THE word Teleradiesthesia, or its French equivalent, was probably made up by the Abbe Mermet some time between the world wars to mean, as the name implies, the passing of information by means of radiesthesia, not only through the use of maps, plans and photographs but by receiving answers to questions of all kinds capable of being answered by “Yes” or “No”, signified by positive or negative gyrations.

If this could be done with 100 per cent, infallibility then, for certain people, there would be no secrets: a truly terrifying thought paleing the atomic bomb into insignificance. Fortunately this is not the case, although certain good operators claim that they get 75 per cent, successes. This needs verification, but should this figure be correct there is still a considerable margin of error.

I have just read an extract from a French paper, “L’Est Republicain”, which tells us that the Captain of Firemen of Livarot in Normandy, having lost his wallet, called in a friend, a radiesthetist, who discovered the missing wallet on the guilty person after an identity parade of the whole village. I have no means of checking the veracity of this statement and I give it merely to show that radiesthesia is in everyday use in France even if it is not in this country, although I have every reason to believe that more and more people, like myself, are taking a more than passing interest in it.

We, of course, hear of all the successes but none of the failures; that is the sceptic’s first reaction to anything new or something he doesn’t understand. His second reaction is to demand a public demonstration which, as far as radiesthesia is concerned, is doomed to failure due, to a great extent, to the extraneous influences exerted by the audience.

One can well imagine the reactions of a scientist working, shall we say, on atomic energy, if he were asked to demonstrate his highly sensitive instruments in a room full of whirring dynamos. He would, of course, refuse.

Teleradiesthesia, almost unheard of in 1930, had by 1940 become a matter of common knowledge in France. Whether it played any great part in the War seems doubtful, although an article appeared in the Italian press, prior to that country’s entry into the war, that the British were using an instrument to locate accurately German gun positions, suggesting that it was something to do with radiesthesia and that this science was being taught in our Military Schools. About the same time a French Admiral claimed to be able to follow the track of a submarine and an Army Officer to be able to locate a battery of guns 15 miles distant. As no details were given it is not clear whether it was merely by means of charts or maps that they made their findings or whether they considered that it was made possible by the metal in the submarines and guns, hence it is difficult to say whether they were cases for teleradiesthesia or just radiesthesia.

Teleradiesthesia and Radiesthesia are two entirely distinct faculties. The former belongs to the philosophy of Intuition and the latter to that of Sensation. This being the case they are not only distinct but actually opposed and do not appeal to the same intelligences although they both register the movements of the pendulum.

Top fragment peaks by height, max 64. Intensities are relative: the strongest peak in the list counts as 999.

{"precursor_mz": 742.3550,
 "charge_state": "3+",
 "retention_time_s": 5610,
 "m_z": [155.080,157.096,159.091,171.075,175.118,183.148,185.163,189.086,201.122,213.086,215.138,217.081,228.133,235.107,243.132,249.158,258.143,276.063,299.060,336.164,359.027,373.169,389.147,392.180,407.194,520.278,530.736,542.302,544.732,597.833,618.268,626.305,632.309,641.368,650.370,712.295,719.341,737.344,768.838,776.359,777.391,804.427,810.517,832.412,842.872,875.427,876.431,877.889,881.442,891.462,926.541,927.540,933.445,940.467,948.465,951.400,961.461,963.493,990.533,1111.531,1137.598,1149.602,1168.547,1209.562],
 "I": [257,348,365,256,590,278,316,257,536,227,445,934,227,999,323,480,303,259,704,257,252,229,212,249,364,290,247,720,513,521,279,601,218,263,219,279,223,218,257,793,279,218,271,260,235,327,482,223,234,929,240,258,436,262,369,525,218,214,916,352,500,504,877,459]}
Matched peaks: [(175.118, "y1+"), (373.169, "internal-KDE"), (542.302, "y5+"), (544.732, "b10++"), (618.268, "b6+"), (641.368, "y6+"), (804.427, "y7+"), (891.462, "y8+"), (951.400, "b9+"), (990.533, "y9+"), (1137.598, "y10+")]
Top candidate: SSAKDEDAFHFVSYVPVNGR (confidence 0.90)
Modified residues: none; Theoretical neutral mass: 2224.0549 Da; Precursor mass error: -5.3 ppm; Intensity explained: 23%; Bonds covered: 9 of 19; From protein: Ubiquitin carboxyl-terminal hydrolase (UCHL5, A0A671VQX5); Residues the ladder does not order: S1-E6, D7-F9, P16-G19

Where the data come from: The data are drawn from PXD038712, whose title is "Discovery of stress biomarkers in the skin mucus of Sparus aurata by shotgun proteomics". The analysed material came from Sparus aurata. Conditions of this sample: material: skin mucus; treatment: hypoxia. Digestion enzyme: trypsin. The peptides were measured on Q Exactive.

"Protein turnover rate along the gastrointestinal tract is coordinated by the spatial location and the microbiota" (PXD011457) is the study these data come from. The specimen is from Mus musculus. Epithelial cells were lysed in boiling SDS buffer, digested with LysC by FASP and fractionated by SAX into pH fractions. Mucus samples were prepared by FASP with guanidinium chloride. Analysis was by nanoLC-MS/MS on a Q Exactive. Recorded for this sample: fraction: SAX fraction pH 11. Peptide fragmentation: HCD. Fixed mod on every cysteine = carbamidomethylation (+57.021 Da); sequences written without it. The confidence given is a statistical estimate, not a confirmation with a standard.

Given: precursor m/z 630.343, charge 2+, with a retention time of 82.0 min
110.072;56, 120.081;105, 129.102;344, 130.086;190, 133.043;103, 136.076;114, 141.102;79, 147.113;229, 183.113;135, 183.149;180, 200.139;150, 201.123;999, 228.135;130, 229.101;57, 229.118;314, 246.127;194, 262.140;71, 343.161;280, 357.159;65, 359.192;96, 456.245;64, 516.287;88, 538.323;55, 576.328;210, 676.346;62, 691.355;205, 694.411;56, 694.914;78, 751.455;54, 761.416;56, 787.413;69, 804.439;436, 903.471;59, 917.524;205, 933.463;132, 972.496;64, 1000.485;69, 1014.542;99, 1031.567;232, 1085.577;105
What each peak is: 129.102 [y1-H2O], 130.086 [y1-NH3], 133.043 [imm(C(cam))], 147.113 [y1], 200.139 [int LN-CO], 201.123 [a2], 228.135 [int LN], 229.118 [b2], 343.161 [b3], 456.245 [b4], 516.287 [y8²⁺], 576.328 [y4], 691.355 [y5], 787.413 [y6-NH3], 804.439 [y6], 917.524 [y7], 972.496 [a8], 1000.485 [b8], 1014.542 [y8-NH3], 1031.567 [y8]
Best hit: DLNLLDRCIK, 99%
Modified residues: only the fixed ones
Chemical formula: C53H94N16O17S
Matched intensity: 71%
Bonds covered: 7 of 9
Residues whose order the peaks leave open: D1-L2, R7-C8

If we look up the word “intuition” in our dictionary we find that it means the immediate apprehension by the mind without reasoning’ or “the immediate and complete cognition without reasoning”, which, in plain English, means that “ideas come to us which arise in our minds without reasoning” and, very often, bring the solution of some problem which we have been trying to unravel. This happens to us all periodically, although we may not take much notice of it at the time, and it may perhaps be regarded as the highest of our faculties, varying in power according to the individual.

I find it somewhat difficult to know where to draw the, very pronounced, line between Radiesthesia and Teleradiesthesia, especially in the case of maps. For example, we may wish to trace a person from a map, having in our possession as a sample, a glove or something similar, recently handled by the person. The map we use cannot in any way be connected with the person and is in no way a sample, so it amounts to our using pure Radiesthesia helped by Teleradiesthesia as an “auxiliary”.


Elementary Radiesthesia Archdale Teleradiesthesia or Map Dowsing

Teleradiesthesia or Map Dowsing with Sample

As my first example I will take my own case in Italy when I, with some success only, followed the movements of the Padre. For this purpose I used my military map, scale one inch to the mile, and as a sample I used the Padre’s Bible. Actually when I started I did not think it would be a very good test as I had, so I thought, a good idea where he was going and I was afraid that auto-suggestion would take a hand in it. My headquarters was on the lower slopes of Vesuvius and in order to get into Naples he had, firstly, to get down on to the main coast road, a matter of two miles, so I knew that I couldn’t go wrong. Having orientated the map and holding the Padre’s Bible in my left hand I held my pendulum over the only road he could take and it oscillated along the road as I had expected.

I was firmly convinced that at the road junction he would turn right as all the units of our group were situated in or around Naples, but, to my astonishment, my pendulum indicated that he had turned to the left and was proceeding along the Salerno road. I tried to rectify this but the pendulum stopped directly I moved it to the right of the road junction.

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